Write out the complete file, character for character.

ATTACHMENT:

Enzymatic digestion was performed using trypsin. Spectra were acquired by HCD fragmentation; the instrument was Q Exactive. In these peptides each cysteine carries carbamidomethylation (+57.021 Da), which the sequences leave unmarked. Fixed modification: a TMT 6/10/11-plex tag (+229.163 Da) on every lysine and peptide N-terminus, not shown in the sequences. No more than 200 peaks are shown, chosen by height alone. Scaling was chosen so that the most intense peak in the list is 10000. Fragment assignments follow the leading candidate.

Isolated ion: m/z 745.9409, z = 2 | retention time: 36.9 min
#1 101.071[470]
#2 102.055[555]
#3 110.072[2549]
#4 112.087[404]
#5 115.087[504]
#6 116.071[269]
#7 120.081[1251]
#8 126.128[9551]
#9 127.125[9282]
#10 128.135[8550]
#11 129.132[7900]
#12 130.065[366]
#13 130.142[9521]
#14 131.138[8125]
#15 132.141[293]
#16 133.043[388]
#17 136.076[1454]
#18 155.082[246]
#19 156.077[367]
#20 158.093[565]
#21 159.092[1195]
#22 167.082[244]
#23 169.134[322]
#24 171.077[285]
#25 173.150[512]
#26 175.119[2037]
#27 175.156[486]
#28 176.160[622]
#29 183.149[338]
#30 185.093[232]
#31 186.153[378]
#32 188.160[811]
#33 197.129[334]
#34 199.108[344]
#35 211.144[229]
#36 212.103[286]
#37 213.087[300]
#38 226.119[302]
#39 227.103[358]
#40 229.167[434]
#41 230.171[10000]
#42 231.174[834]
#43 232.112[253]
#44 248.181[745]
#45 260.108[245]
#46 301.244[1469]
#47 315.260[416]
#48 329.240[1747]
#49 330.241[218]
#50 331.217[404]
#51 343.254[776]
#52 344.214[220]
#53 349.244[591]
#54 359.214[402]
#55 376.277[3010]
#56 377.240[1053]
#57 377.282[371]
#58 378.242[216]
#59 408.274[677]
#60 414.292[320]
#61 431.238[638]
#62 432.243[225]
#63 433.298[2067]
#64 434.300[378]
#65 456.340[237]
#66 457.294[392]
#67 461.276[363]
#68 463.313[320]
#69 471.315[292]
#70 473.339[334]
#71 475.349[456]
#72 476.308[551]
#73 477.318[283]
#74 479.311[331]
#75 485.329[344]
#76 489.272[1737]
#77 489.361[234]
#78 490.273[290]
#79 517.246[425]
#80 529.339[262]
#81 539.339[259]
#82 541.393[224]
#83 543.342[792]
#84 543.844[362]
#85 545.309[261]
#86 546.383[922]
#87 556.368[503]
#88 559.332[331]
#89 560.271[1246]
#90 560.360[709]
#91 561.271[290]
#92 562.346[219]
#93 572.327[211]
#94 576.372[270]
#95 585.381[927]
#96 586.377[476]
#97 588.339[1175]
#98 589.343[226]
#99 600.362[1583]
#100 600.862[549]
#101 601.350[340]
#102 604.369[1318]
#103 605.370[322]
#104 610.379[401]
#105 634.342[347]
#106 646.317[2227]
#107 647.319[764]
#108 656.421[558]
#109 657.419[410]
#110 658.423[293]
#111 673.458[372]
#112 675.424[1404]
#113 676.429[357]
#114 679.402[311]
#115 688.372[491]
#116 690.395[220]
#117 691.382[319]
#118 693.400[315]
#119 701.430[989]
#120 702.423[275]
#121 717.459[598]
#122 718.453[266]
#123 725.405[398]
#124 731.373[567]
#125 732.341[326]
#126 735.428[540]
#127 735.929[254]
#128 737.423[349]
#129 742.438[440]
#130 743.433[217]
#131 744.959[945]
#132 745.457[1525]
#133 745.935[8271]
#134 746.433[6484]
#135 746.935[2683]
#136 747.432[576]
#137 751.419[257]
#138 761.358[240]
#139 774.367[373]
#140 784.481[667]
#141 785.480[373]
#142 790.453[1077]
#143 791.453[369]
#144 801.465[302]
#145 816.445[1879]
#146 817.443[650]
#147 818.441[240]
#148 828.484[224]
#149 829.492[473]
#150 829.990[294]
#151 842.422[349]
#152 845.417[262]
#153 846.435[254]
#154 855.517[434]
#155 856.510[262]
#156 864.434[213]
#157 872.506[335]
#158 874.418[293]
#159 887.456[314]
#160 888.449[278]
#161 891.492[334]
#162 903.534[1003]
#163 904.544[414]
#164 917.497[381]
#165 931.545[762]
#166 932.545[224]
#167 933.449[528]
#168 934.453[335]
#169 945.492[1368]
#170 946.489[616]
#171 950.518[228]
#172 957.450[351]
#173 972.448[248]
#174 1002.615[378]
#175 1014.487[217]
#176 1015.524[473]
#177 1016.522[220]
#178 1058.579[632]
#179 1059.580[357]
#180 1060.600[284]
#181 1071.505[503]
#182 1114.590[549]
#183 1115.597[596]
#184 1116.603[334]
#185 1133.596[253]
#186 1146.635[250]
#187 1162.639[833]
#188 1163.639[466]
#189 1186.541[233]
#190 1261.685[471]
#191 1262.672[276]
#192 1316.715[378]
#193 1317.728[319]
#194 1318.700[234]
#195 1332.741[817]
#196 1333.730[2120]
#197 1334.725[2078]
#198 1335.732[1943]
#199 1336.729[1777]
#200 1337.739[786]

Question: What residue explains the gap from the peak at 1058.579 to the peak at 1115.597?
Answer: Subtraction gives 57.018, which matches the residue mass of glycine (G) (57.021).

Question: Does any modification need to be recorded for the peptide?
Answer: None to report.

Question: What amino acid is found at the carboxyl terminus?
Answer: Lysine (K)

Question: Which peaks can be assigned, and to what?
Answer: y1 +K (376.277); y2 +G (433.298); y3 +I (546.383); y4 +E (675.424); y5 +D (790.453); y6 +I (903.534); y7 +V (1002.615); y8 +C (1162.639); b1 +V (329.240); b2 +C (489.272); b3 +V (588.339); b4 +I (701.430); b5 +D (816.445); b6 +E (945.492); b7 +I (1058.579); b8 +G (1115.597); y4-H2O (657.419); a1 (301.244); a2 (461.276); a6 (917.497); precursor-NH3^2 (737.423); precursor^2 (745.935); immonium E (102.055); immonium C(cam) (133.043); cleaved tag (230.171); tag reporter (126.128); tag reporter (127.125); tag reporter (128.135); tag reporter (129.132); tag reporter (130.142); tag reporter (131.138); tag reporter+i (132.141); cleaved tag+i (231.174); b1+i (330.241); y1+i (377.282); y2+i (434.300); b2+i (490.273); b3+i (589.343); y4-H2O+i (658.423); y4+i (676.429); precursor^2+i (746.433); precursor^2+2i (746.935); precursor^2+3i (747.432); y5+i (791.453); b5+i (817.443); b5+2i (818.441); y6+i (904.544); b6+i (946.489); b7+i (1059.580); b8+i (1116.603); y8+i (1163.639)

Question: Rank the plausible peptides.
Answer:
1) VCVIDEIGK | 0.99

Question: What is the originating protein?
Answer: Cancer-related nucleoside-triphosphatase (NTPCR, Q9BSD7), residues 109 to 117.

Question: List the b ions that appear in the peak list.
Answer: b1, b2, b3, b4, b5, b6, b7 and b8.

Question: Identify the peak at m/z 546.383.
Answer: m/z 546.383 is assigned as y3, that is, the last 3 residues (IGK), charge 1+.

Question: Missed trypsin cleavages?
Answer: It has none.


Enzymatic digestion was performed using trypsin. Spectra were acquired by HCD fragmentation; the instrument was Q Exactive. In these peptides each cysteine carries carbamidomethylation (+57.021 Da), which the sequences leave unmarked. Fixed modification: a TMT 6/10/11-plex tag (+229.163 Da) on every lysine and peptide N-terminus, not shown in the sequences. No more than 200 peaks are shown, chosen by height alone. Scaling was chosen so that the most intense peak in the list is 10000. Fragment assignments follow the leading candidate.

Isolated ion: m/z 745.9409, z = 2 | retention time: 36.9 min
#1 101.071[470]
#2 102.055[555]
#3 110.072[2549]
#4 112.087[404]
#5 115.087[504]
#6 116.071[269]
#7 120.081[1251]
#8 126.128[9551]
#9 127.125[9282]
#10 128.135[8550]
#11 129.132[7900]
#12 130.065[366]
#13 130.142[9521]
#14 131.138[8125]
#15 132.141[293]
#16 133.043[388]
#17 136.076[1454]
#18 155.082[246]
#19 156.077[367]
#20 158.093[565]
#21 159.092[1195]
#22 167.082[244]
#23 169.134[322]
#24 171.077[285]
#25 173.150[512]
#26 175.119[2037]
#27 175.156[486]
#28 176.160[622]
#29 183.149[338]
#30 185.093[232]
#31 186.153[378]
#32 188.160[811]
#33 197.129[334]
#34 199.108[344]
#35 211.144[229]
#36 212.103[286]
#37 213.087[300]
#38 226.119[302]
#39 227.103[358]
#40 229.167[434]
#41 230.171[10000]
#42 231.174[834]
#43 232.112[253]
#44 248.181[745]
#45 260.108[245]
#46 301.244[1469]
#47 315.260[416]
#48 329.240[1747]
#49 330.241[218]
#50 331.217[404]
#51 343.254[776]
#52 344.214[220]
#53 349.244[591]
#54 359.214[402]
#55 376.277[3010]
#56 377.240[1053]
#57 377.282[371]
#58 378.242[216]
#59 408.274[677]
#60 414.292[320]
#61 431.238[638]
#62 432.243[225]
#63 433.298[2067]
#64 434.300[378]
#65 456.340[237]
#66 457.294[392]
#67 461.276[363]
#68 463.313[320]
#69 471.315[292]
#70 473.339[334]
#71 475.349[456]
#72 476.308[551]
#73 477.318[283]
#74 479.311[331]
#75 485.329[344]
#76 489.272[1737]
#77 489.361[234]
#78 490.273[290]
#79 517.246[425]
#80 529.339[262]
#81 539.339[259]
#82 541.393[224]
#83 543.342[792]
#84 543.844[362]
#85 545.309[261]
#86 546.383[922]
#87 556.368[503]
#88 559.332[331]
#89 560.271[1246]
#90 560.360[709]
#91 561.271[290]
#92 562.346[219]
#93 572.327[211]
#94 576.372[270]
#95 585.381[927]
#96 586.377[476]
#97 588.339[1175]
#98 589.343[226]
#99 600.362[1583]
#100 600.862[549]
#101 601.350[340]
#102 604.369[1318]
#103 605.370[322]
#104 610.379[401]
#105 634.342[347]
#106 646.317[2227]
#107 647.319[764]
#108 656.421[558]
#109 657.419[410]
#110 658.423[293]
#111 673.458[372]
#112 675.424[1404]
#113 676.429[357]
#114 679.402[311]
#115 688.372[491]
#116 690.395[220]
#117 691.382[319]
#118 693.400[315]
#119 701.430[989]
#120 702.423[275]
#121 717.459[598]
#122 718.453[266]
#123 725.405[398]
#124 731.373[567]
#125 732.341[326]
#126 735.428[540]
#127 735.929[254]
#128 737.423[349]
#129 742.438[440]
#130 743.433[217]
#131 744.959[945]
#132 745.457[1525]
#133 745.935[8271]
#134 746.433[6484]
#135 746.935[2683]
#136 747.432[576]
#137 751.419[257]
#138 761.358[240]
#139 774.367[373]
#140 784.481[667]
#141 785.480[373]
#142 790.453[1077]
#143 791.453[369]
#144 801.465[302]
#145 816.445[1879]
#146 817.443[650]
#147 818.441[240]
#148 828.484[224]
#149 829.492[473]
#150 829.990[294]
#151 842.422[349]
#152 845.417[262]
#153 846.435[254]
#154 855.517[434]
#155 856.510[262]
#156 864.434[213]
#157 872.506[335]
#158 874.418[293]
#159 887.456[314]
#160 888.449[278]
#161 891.492[334]
#162 903.534[1003]
#163 904.544[414]
#164 917.497[381]
#165 931.545[762]
#166 932.545[224]
#167 933.449[528]
#168 934.453[335]
#169 945.492[1368]
#170 946.489[616]
#171 950.518[228]
#172 957.450[351]
#173 972.448[248]
#174 1002.615[378]
#175 1014.487[217]
#176 1015.524[473]
#177 1016.522[220]
#178 1058.579[632]
#179 1059.580[357]
#180 1060.600[284]
#181 1071.505[503]
#182 1114.590[549]
#183 1115.597[596]
#184 1116.603[334]
#185 1133.596[253]
#186 1146.635[250]
#187 1162.639[833]
#188 1163.639[466]
#189 1186.541[233]
#190 1261.685[471]
#191 1262.672[276]
#192 1316.715[378]
#193 1317.728[319]
#194 1318.700[234]
#195 1332.741[817]
#196 1333.730[2120]
#197 1334.725[2078]
#198 1335.732[1943]
#199 1336.729[1777]
#200 1337.739[786]

Question: What residue explains the gap from the peak at 1058.579 to the peak at 1115.597?
Answer: Subtraction gives 57.018, which matches the residue mass of glycine (G) (57.021).

Question: Does any modification need to be recorded for the peptide?
Answer: None to report.

Question: What amino acid is found at the carboxyl terminus?
Answer: Lysine (K)

Question: Which peaks can be assigned, and to what?
Answer: y1 +K (376.277); y2 +G (433.298); y3 +I (546.383); y4 +E (675.424); y5 +D (790.453); y6 +I (903.534); y7 +V (1002.615); y8 +C (1162.639); b1 +V (329.240); b2 +C (489.272); b3 +V (588.339); b4 +I (701.430); b5 +D (816.445); b6 +E (945.492); b7 +I (1058.579); b8 +G (1115.597); y4-H2O (657.419); a1 (301.244); a2 (461.276); a6 (917.497); precursor-NH3^2 (737.423); precursor^2 (745.935); immonium E (102.055); immonium C(cam) (133.043); cleaved tag (230.171); tag reporter (126.128); tag reporter (127.125); tag reporter (128.135); tag reporter (129.132); tag reporter (130.142); tag reporter (131.138); tag reporter+i (132.141); cleaved tag+i (231.174); b1+i (330.241); y1+i (377.282); y2+i (434.300); b2+i (490.273); b3+i (589.343); y4-H2O+i (658.423); y4+i (676.429); precursor^2+i (746.433); precursor^2+2i (746.935); precursor^2+3i (747.432); y5+i (791.453); b5+i (817.443); b5+2i (818.441); y6+i (904.544); b6+i (946.489); b7+i (1059.580); b8+i (1116.603); y8+i (1163.639)

Question: Rank the plausible peptides.
Answer:
1) VCVIDEIGK | 0.99

Question: What is the originating protein?
Answer: Cancer-related nucleoside-triphosphatase (NTPCR, Q9BSD7), residues 109 to 117.

Question: List the b ions that appear in the peak list.
Answer: b1, b2, b3, b4, b5, b6, b7 and b8.

Question: Identify the peak at m/z 546.383.
Answer: m/z 546.383 is assigned as y3, that is, the last 3 residues (IGK), charge 1+.

Question: Missed trypsin cleavages?
Answer: It has none.